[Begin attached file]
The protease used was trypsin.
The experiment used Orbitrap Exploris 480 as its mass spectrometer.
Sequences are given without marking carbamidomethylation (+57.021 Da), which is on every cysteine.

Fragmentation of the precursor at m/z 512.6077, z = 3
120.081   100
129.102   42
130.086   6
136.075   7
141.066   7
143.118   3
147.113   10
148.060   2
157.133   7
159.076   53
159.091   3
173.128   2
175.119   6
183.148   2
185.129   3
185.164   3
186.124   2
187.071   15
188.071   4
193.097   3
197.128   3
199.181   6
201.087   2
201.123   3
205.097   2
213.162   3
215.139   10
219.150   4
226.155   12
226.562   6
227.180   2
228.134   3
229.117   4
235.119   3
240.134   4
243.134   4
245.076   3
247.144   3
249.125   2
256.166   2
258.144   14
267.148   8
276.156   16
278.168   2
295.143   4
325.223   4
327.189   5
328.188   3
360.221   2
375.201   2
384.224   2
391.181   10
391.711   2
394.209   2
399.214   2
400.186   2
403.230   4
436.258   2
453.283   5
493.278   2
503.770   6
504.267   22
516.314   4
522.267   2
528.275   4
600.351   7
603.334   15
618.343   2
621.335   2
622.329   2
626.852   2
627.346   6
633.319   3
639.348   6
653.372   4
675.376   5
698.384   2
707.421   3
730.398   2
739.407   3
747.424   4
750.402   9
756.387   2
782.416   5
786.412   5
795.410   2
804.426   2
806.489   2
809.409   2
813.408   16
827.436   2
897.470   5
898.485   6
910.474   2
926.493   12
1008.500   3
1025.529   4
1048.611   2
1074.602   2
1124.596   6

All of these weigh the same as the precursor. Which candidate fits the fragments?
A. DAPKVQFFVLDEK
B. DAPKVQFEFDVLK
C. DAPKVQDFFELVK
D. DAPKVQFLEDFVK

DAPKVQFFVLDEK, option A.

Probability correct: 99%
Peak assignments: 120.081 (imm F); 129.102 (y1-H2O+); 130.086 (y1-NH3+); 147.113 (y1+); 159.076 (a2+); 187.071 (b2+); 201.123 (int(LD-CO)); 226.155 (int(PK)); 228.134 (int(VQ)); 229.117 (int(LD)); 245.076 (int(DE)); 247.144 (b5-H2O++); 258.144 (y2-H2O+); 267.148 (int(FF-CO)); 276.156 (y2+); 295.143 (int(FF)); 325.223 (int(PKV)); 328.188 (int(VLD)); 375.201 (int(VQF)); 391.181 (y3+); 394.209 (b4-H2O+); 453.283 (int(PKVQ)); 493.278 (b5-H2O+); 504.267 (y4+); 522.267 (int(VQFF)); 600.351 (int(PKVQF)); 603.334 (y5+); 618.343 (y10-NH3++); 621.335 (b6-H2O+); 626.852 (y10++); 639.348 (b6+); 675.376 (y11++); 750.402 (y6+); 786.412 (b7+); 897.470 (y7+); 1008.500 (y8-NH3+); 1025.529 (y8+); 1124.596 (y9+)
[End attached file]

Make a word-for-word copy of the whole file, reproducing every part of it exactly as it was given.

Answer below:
The protease used was trypsin.
The experiment used Orbitrap Exploris 480 as its mass spectrometer.
Sequences are given without marking carbamidomethylation (+57.021 Da), which is on every cysteine.

Fragmentation of the precursor at m/z 512.6077, z = 3
120.081   100
129.102   42
130.086   6
136.075   7
141.066   7
143.118   3
147.113   10
148.060   2
157.133   7
159.076   53
159.091   3
173.128   2
175.119   6
183.148   2
185.129   3
185.164   3
186.124   2
187.071   15
188.071   4
193.097   3
197.128   3
199.181   6
201.087   2
201.123   3
205.097   2
213.162   3
215.139   10
219.150   4
226.155   12
226.562   6
227.180   2
228.134   3
229.117   4
235.119   3
240.134   4
243.134   4
245.076   3
247.144   3
249.125   2
256.166   2
258.144   14
267.148   8
276.156   16
278.168   2
295.143   4
325.223   4
327.189   5
328.188   3
360.221   2
375.201   2
384.224   2
391.181   10
391.711   2
394.209   2
399.214   2
400.186   2
403.230   4
436.258   2
453.283   5
493.278   2
503.770   6
504.267   22
516.314   4
522.267   2
528.275   4
600.351   7
603.334   15
618.343   2
621.335   2
622.329   2
626.852   2
627.346   6
633.319   3
639.348   6
653.372   4
675.376   5
698.384   2
707.421   3
730.398   2
739.407   3
747.424   4
750.402   9
756.387   2
782.416   5
786.412   5
795.410   2
804.426   2
806.489   2
809.409   2
813.408   16
827.436   2
897.470   5
898.485   6
910.474   2
926.493   12
1008.500   3
1025.529   4
1048.611   2
1074.602   2
1124.596   6

All of these weigh the same as the precursor. Which candidate fits the fragments?
A. DAPKVQFFVLDEK
B. DAPKVQFEFDVLK
C. DAPKVQDFFELVK
D. DAPKVQFLEDFVK

DAPKVQFFVLDEK, option A.

Probability correct: 99%
Peak assignments: 120.081 (imm F); 129.102 (y1-H2O+); 130.086 (y1-NH3+); 147.113 (y1+); 159.076 (a2+); 187.071 (b2+); 201.123 (int(LD-CO)); 226.155 (int(PK)); 228.134 (int(VQ)); 229.117 (int(LD)); 245.076 (int(DE)); 247.144 (b5-H2O++); 258.144 (y2-H2O+); 267.148 (int(FF-CO)); 276.156 (y2+); 295.143 (int(FF)); 325.223 (int(PKV)); 328.188 (int(VLD)); 375.201 (int(VQF)); 391.181 (y3+); 394.209 (b4-H2O+); 453.283 (int(PKVQ)); 493.278 (b5-H2O+); 504.267 (y4+); 522.267 (int(VQFF)); 600.351 (int(PKVQF)); 603.334 (y5+); 618.343 (y10-NH3++); 621.335 (b6-H2O+); 626.852 (y10++); 639.348 (b6+); 675.376 (y11++); 750.402 (y6+); 786.412 (b7+); 897.470 (y7+); 1008.500 (y8-NH3+); 1025.529 (y8+); 1124.596 (y9+)